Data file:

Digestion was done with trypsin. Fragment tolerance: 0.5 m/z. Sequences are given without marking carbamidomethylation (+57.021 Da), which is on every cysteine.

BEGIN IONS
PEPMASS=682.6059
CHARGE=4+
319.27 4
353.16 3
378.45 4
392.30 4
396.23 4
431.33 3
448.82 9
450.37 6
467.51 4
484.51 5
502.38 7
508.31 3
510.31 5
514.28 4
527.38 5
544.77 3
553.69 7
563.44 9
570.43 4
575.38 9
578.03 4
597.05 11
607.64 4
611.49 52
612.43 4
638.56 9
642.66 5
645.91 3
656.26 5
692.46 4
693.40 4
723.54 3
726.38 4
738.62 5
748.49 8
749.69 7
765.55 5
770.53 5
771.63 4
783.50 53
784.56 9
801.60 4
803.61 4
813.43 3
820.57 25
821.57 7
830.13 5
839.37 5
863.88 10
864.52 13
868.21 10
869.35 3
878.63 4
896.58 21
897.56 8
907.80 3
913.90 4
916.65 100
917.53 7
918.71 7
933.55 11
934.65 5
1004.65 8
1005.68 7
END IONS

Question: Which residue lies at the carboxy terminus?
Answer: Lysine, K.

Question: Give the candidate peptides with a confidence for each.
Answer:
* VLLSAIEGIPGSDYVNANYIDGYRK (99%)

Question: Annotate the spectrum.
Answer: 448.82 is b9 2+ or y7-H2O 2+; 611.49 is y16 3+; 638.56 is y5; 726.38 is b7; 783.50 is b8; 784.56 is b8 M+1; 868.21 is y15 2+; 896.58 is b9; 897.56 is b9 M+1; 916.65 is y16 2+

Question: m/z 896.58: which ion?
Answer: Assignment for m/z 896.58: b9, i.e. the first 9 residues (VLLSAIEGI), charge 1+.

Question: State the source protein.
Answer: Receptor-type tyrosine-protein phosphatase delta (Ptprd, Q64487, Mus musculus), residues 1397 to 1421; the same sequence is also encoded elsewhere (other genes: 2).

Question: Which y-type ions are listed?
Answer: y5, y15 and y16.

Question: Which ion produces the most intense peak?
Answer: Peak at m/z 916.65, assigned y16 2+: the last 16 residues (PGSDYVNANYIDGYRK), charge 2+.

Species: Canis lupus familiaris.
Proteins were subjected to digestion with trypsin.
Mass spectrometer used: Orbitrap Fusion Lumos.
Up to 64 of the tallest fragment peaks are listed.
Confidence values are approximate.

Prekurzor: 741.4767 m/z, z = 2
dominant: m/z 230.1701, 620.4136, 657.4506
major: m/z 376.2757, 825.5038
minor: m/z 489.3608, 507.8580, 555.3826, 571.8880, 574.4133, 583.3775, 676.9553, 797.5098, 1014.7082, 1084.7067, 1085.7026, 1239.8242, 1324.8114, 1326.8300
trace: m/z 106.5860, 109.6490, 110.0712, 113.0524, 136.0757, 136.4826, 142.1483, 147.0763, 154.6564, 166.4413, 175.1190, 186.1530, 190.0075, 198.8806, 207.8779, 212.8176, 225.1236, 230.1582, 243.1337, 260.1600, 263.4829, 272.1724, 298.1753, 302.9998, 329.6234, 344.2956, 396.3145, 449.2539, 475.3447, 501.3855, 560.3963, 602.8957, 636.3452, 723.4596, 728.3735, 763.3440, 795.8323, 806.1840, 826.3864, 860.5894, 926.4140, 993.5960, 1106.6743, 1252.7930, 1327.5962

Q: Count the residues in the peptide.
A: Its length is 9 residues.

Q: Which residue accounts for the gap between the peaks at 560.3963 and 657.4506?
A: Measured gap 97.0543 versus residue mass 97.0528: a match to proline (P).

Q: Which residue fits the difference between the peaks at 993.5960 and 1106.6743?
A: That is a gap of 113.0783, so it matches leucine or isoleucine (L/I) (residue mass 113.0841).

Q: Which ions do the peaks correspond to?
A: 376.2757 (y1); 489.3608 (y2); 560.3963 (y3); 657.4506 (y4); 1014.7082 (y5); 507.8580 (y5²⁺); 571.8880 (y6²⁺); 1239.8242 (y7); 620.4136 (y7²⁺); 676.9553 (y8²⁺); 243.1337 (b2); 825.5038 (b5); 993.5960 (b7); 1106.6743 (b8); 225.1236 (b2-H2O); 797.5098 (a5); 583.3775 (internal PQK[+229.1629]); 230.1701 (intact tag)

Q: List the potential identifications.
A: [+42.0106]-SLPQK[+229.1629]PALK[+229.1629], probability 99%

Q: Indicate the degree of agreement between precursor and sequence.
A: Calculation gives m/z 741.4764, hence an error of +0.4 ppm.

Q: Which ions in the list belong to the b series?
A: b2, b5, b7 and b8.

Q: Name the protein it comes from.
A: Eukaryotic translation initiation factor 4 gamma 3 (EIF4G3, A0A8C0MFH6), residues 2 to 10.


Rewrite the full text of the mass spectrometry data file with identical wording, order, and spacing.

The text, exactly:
Digestion was done with trypsin. Fragment tolerance: 0.5 m/z. Sequences are given without marking carbamidomethylation (+57.021 Da), which is on every cysteine.

BEGIN IONS
PEPMASS=682.6059
CHARGE=4+
319.27 4
353.16 3
378.45 4
392.30 4
396.23 4
431.33 3
448.82 9
450.37 6
467.51 4
484.51 5
502.38 7
508.31 3
510.31 5
514.28 4
527.38 5
544.77 3
553.69 7
563.44 9
570.43 4
575.38 9
578.03 4
597.05 11
607.64 4
611.49 52
612.43 4
638.56 9
642.66 5
645.91 3
656.26 5
692.46 4
693.40 4
723.54 3
726.38 4
738.62 5
748.49 8
749.69 7
765.55 5
770.53 5
771.63 4
783.50 53
784.56 9
801.60 4
803.61 4
813.43 3
820.57 25
821.57 7
830.13 5
839.37 5
863.88 10
864.52 13
868.21 10
869.35 3
878.63 4
896.58 21
897.56 8
907.80 3
913.90 4
916.65 100
917.53 7
918.71 7
933.55 11
934.65 5
1004.65 8
1005.68 7
END IONS

Question: Which residue lies at the carboxy terminus?
Answer: Lysine, K.

Question: Give the candidate peptides with a confidence for each.
Answer:
* VLLSAIEGIPGSDYVNANYIDGYRK (99%)

Question: Annotate the spectrum.
Answer: 448.82 is b9 2+ or y7-H2O 2+; 611.49 is y16 3+; 638.56 is y5; 726.38 is b7; 783.50 is b8; 784.56 is b8 M+1; 868.21 is y15 2+; 896.58 is b9; 897.56 is b9 M+1; 916.65 is y16 2+

Question: m/z 896.58: which ion?
Answer: Assignment for m/z 896.58: b9, i.e. the first 9 residues (VLLSAIEGI), charge 1+.

Question: State the source protein.
Answer: Receptor-type tyrosine-protein phosphatase delta (Ptprd, Q64487, Mus musculus), residues 1397 to 1421; the same sequence is also encoded elsewhere (other genes: 2).

Question: Which y-type ions are listed?
Answer: y5, y15 and y16.

Question: Which ion produces the most intense peak?
Answer: Peak at m/z 916.65, assigned y16 2+: the last 16 residues (PGSDYVNANYIDGYRK), charge 2+.

Species: Canis lupus familiaris.
Proteins were subjected to digestion with trypsin.
Mass spectrometer used: Orbitrap Fusion Lumos.
Up to 64 of the tallest fragment peaks are listed.
Confidence values are approximate.

Prekurzor: 741.4767 m/z, z = 2
dominant: m/z 230.1701, 620.4136, 657.4506
major: m/z 376.2757, 825.5038
minor: m/z 489.3608, 507.8580, 555.3826, 571.8880, 574.4133, 583.3775, 676.9553, 797.5098, 1014.7082, 1084.7067, 1085.7026, 1239.8242, 1324.8114, 1326.8300
trace: m/z 106.5860, 109.6490, 110.0712, 113.0524, 136.0757, 136.4826, 142.1483, 147.0763, 154.6564, 166.4413, 175.1190, 186.1530, 190.0075, 198.8806, 207.8779, 212.8176, 225.1236, 230.1582, 243.1337, 260.1600, 263.4829, 272.1724, 298.1753, 302.9998, 329.6234, 344.2956, 396.3145, 449.2539, 475.3447, 501.3855, 560.3963, 602.8957, 636.3452, 723.4596, 728.3735, 763.3440, 795.8323, 806.1840, 826.3864, 860.5894, 926.4140, 993.5960, 1106.6743, 1252.7930, 1327.5962

Q: Count the residues in the peptide.
A: Its length is 9 residues.

Q: Which residue accounts for the gap between the peaks at 560.3963 and 657.4506?
A: Measured gap 97.0543 versus residue mass 97.0528: a match to proline (P).

Q: Which residue fits the difference between the peaks at 993.5960 and 1106.6743?
A: That is a gap of 113.0783, so it matches leucine or isoleucine (L/I) (residue mass 113.0841).

Q: Which ions do the peaks correspond to?
A: 376.2757 (y1); 489.3608 (y2); 560.3963 (y3); 657.4506 (y4); 1014.7082 (y5); 507.8580 (y5²⁺); 571.8880 (y6²⁺); 1239.8242 (y7); 620.4136 (y7²⁺); 676.9553 (y8²⁺); 243.1337 (b2); 825.5038 (b5); 993.5960 (b7); 1106.6743 (b8); 225.1236 (b2-H2O); 797.5098 (a5); 583.3775 (internal PQK[+229.1629]); 230.1701 (intact tag)

Q: List the potential identifications.
A: [+42.0106]-SLPQK[+229.1629]PALK[+229.1629], probability 99%

Q: Indicate the degree of agreement between precursor and sequence.
A: Calculation gives m/z 741.4764, hence an error of +0.4 ppm.

Q: Which ions in the list belong to the b series?
A: b2, b5, b7 and b8.

Q: Name the protein it comes from.
A: Eukaryotic translation initiation factor 4 gamma 3 (EIF4G3, A0A8C0MFH6), residues 2 to 10.